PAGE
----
Lifecycle of Components in React Js

Every React Component has a unique lifecycle, which is the collection of functions that are called at various points throughout the component’s lifespan.

Although the description is rather simple, what do we mean by distinct stages? A React Component can go through the following four stages throughout its life.

Initialization: At this stage, the component is built using the supplied Props and in its initial state. A component class’s function Object() { [native code] } is where this is done.

Mounting: The step of rendering the JSX that the render method itself returned is known as mounting.

Updating: A component’s state is updated during the updating stage, which also involves repainting the application.

Unmounting: As the name implies, unmounting is the stage in the lifecycle of a component at which time it is taken off the page.

Let’s now go over each phase and its associated functions.

Functions of each Phase of Lifecycle


The developer must specify the component’s props and initial state during this step.

Typically, this is done in the function Object() { [native code] } of the component. The initialization procedure is described in the following line of code.

class Clock extends React.Component { 
        // Calling the constructor of 
        // Parent Class React.Component 
        // Setting the initial state 
        this.state = { date : new Date() };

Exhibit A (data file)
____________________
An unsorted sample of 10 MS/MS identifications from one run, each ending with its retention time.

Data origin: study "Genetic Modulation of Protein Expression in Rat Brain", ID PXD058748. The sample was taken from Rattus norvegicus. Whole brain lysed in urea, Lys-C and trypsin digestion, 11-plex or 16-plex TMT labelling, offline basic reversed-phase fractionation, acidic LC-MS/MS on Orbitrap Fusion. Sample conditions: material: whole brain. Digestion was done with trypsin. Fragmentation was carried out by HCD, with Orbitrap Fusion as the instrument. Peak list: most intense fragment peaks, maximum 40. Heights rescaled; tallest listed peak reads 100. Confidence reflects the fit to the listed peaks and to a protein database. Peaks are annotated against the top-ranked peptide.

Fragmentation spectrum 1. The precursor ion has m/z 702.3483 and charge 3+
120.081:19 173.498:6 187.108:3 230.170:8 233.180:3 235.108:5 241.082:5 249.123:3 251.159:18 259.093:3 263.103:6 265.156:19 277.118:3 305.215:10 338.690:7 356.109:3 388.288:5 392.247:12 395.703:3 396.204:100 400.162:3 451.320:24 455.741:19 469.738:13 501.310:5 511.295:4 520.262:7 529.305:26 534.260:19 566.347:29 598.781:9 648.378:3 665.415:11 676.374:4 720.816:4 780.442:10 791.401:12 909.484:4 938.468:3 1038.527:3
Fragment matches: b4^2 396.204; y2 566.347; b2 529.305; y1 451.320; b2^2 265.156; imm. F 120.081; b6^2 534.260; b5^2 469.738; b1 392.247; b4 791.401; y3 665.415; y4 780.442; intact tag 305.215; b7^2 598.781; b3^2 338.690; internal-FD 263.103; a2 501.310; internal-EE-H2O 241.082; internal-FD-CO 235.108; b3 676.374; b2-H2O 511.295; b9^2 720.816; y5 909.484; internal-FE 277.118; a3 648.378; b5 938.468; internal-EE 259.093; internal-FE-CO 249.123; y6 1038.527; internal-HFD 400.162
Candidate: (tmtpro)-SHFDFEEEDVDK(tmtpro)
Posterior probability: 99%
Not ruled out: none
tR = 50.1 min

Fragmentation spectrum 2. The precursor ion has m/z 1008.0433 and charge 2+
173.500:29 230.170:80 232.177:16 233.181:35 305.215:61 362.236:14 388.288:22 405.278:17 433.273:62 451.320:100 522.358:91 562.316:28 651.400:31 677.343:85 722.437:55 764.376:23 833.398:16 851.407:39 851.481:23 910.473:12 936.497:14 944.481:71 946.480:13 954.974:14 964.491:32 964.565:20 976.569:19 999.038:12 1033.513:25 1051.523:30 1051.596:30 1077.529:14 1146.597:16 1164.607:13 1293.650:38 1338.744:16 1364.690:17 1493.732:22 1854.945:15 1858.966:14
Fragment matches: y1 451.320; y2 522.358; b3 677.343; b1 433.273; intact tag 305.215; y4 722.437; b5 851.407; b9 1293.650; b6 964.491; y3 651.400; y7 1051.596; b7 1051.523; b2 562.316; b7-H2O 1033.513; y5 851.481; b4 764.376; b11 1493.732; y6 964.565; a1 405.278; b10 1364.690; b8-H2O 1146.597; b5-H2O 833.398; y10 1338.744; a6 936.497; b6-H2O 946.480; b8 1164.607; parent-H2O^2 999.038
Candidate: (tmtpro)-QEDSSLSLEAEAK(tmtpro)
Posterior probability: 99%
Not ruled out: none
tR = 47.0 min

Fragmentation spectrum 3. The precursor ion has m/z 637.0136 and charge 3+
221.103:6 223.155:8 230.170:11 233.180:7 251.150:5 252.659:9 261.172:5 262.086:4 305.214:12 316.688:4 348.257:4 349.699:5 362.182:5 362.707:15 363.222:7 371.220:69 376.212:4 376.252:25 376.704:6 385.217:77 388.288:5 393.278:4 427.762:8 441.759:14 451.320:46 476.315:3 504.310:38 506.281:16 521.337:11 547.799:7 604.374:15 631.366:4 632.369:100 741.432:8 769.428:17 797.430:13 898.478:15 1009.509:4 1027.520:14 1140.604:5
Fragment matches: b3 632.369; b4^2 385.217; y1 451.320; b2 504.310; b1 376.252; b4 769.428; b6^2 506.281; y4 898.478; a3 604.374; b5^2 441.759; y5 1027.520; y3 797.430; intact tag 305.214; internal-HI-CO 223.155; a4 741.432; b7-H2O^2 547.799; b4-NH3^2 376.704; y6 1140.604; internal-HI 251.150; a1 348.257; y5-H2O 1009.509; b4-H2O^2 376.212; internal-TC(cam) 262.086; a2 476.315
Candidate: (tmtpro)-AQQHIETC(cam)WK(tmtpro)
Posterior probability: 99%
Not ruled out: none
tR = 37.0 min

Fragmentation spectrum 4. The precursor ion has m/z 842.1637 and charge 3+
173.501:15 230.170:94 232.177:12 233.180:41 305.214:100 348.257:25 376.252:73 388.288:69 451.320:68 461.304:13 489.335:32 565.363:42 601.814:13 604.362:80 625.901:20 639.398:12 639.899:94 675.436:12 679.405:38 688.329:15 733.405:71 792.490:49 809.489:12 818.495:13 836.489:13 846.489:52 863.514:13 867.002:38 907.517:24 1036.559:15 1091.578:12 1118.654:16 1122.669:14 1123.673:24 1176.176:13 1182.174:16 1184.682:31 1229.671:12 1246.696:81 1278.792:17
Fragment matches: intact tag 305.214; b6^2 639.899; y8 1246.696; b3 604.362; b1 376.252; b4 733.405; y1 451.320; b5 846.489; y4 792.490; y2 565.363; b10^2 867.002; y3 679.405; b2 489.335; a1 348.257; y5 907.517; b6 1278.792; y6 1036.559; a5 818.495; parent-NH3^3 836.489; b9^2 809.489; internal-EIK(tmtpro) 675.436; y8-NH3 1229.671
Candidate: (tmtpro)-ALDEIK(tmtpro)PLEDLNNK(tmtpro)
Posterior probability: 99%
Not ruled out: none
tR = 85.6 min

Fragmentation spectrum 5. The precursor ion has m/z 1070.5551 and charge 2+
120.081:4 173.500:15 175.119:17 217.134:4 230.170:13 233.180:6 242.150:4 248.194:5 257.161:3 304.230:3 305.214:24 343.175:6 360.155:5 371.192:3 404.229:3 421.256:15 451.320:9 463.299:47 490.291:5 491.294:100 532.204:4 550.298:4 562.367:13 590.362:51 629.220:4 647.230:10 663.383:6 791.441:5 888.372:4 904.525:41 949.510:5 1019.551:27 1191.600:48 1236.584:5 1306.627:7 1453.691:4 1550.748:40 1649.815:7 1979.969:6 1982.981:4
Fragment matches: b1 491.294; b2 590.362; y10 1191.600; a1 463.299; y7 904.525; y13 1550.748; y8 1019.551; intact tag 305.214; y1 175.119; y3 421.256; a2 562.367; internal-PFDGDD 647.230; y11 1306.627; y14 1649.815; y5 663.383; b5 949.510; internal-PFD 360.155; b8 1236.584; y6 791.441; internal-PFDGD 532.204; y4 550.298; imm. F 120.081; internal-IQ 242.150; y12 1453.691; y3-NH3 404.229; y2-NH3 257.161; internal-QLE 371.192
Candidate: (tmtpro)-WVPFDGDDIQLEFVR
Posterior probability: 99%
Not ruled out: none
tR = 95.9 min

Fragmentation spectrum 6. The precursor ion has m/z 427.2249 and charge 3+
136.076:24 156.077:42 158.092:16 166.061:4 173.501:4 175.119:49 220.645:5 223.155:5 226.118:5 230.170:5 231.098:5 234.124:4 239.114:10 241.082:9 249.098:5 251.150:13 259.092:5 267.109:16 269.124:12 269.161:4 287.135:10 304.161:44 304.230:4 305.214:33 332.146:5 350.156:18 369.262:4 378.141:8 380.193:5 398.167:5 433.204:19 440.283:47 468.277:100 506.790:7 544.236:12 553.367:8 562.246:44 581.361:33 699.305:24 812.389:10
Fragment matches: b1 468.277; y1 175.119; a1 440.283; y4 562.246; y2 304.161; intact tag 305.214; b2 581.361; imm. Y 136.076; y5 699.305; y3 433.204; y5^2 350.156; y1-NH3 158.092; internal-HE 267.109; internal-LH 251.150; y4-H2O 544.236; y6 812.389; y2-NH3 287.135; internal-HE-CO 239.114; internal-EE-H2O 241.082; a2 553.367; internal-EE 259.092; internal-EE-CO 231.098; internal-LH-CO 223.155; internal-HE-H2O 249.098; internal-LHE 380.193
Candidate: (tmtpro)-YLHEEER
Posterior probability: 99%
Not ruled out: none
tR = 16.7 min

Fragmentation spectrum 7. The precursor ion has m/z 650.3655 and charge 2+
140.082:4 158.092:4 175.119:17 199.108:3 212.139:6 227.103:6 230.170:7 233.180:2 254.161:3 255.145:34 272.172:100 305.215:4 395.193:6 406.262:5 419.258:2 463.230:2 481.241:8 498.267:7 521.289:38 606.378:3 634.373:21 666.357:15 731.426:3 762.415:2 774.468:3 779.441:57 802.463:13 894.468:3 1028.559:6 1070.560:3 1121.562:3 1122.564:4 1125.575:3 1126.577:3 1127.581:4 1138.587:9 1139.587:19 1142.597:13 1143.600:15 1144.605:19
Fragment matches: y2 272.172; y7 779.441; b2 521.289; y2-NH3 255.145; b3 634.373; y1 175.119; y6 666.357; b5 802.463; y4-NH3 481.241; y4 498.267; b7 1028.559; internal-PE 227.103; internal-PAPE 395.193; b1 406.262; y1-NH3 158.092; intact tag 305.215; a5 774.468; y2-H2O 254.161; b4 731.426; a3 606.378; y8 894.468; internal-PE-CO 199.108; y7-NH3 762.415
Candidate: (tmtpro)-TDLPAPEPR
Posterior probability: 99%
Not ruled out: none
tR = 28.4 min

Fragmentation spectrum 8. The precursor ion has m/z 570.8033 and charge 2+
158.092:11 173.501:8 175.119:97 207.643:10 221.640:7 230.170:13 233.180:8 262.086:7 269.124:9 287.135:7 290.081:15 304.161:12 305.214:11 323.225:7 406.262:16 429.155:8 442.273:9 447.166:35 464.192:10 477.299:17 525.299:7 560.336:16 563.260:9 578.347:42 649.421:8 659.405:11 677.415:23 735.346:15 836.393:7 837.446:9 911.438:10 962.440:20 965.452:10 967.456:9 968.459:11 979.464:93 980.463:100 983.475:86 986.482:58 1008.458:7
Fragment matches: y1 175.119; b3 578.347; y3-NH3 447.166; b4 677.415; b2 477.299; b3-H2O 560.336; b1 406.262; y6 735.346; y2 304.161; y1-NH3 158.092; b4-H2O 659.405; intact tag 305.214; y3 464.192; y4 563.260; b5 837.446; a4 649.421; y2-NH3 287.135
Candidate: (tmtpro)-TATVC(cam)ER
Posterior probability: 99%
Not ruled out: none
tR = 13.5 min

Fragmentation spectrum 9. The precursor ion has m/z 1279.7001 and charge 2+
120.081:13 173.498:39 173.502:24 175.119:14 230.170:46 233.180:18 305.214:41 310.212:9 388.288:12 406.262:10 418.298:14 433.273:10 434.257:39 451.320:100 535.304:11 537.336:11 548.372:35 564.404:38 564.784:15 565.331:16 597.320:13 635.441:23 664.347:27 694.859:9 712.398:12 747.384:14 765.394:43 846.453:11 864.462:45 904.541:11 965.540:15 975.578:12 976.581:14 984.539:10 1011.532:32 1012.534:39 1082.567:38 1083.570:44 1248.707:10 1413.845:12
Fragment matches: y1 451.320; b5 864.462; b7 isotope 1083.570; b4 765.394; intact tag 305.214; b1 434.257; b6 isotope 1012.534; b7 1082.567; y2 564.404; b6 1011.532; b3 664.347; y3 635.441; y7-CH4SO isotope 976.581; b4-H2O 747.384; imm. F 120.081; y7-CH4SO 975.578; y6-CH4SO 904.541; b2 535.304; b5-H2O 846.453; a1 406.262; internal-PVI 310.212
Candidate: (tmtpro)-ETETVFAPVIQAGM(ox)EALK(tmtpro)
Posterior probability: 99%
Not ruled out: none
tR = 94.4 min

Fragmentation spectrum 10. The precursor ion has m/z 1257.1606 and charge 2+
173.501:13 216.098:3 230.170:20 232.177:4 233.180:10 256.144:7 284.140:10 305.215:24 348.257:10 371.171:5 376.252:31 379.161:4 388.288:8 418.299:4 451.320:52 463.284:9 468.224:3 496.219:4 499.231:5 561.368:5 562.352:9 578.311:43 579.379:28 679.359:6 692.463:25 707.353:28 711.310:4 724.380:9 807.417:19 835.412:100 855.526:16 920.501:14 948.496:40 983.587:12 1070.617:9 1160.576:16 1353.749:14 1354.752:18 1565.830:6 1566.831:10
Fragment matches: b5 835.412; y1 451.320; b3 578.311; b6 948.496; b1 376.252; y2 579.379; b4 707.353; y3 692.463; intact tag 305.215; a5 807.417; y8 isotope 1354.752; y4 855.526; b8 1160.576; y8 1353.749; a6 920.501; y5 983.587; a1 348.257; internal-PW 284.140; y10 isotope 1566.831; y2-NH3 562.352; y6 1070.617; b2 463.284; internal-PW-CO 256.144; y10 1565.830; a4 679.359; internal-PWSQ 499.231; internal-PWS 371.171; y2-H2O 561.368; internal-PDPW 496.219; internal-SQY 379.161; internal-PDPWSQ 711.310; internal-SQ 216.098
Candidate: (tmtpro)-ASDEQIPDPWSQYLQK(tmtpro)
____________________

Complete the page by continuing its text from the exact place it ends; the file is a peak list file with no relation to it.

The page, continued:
The step of the component lifecycle known as mounting occurs after initialization is complete and the component is mounted on the DOM and initially rendered on the website.

Now that these preset functions are predefined, React follows a default naming convention where functions containing “Will” represent before a specific phase and functions containing “Did” represent after the conclusion of that phase.

The mounting step consists of the following two preset tasks.

componentWillMount() Function: As its name implies, this method is called once just before the component is mounted on the DOM, or before the render() function is run for the first time.

componentDidMount() Function: Like the preceding function, this one is called once after the render() function is run for the first time, that is, immediately after the component is mounted on the DOM.


The JavaScript package React makes it simple to develop Active web pages. Active web pages today are particular pages that act in accordance with their user.

Take the GeeksforGeeks IDE Website as an illustration; each user has a different experience with the website.

At the same session, User A might write some Python code in the Dark Theme and User B might write some C code in the Light Theme.The website is an Active webpage because of this dynamic activity that partly depends on the user.

Now tell me how this relates to updating. A component’s states and properties are altered during the update phase, which is followed by some user actions like clicking or pushing a keyboard key. The functions that are described below are called upon at various times during the updating phase.